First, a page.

We are always so pleased to feature author interviews on our blog and for this post we are joined by Lari Don, author of The Treasure of the Loch Ness Monster, published by Kelpies, an imprint of Floris Books with illustrations from Nataša Ilinčić.
This new story about the famous but elusive Nessie follows two cousins, Kenneth and Ishbel, as they try to think of ways to find money and food for their hungry family over the winter. Ishbel remembers a story about two hidden doors in Castle Urquhart on the banks of Loch Ness, one contains treasure whilst the other hides poison.
Ishbel is full of optimism, sure that the story is the answer to helping their family. Kenneth on the other hand is more skeptical, but with his cousin determined to head out to the castle he joins her in the search for the hidden treasure. They soon discover they aren’t the only ones who want that treasure with the monster of the Loch emerging from the deep water to stake her claim.
Lari Don’s narrative is evocative and totally engaging as she draws the reader in to this most mystical tale. The dreamlike illustrations from Nataša Ilinčić match the story perfectly, dark and fascinating against majestic landscapes. Kenneth and Ishbel’s story is wrapped up nicely at the end of the book but the appearance and actions of the Loch Ness Monster are as mysterious as her legend leaving the readers imagination free to dream up their own stories about her.
This book has become a firm favourite with my five-year-old who was completely absorbed in this story. We have read it over and over again, he has retold it to his grandparents and friends and is now desperate to visit Loch Ness to search for the monster and the treasure!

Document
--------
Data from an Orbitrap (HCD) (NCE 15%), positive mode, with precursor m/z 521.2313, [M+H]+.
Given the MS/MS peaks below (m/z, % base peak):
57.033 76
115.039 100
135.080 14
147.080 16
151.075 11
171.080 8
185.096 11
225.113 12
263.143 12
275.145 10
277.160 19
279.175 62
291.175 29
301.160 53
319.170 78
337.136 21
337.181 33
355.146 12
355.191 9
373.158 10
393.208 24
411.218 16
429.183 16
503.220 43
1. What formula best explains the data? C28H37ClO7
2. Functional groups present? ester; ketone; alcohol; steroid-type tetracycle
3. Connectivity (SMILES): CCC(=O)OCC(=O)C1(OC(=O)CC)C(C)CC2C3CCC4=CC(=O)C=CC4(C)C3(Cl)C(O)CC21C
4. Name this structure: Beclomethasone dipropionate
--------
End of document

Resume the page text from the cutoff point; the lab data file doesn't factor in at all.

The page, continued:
As part of the blog tour to celebrate the publication of this book we asked Lari Don to tell us some of her favourite foltakes that have inspired her writing:
Lari Don’s Favourite Folktales
I work with folktales and folklore all the time: traditional tales have inspired almostall of the books I’ve written so far, and I love telling tales out loud to children. AcornBooks asked me to list my favourite folktales, which is an almost impossible task, because I love hearing and reading and discovering old tales so much that I find a new favourite old story every week. But here are some of my current favourites:
The Tale of Tam Linn
A tale from the Scottish Borders about a boy who has been stolen by the fairy queen, and the bravery of the girl who rescues him. I love The Tale of Tam Linn so much that I’ve either retold it or based new fiction on it in four different books. So far. There might be more on the way!
There are stories from all over Scotland and much further afield about fairies swapping their own sickly babies for perfect human babies. Some have happy endings (the human baby is returned), some very much don’t. I find the not-happy-endings much more intriguing!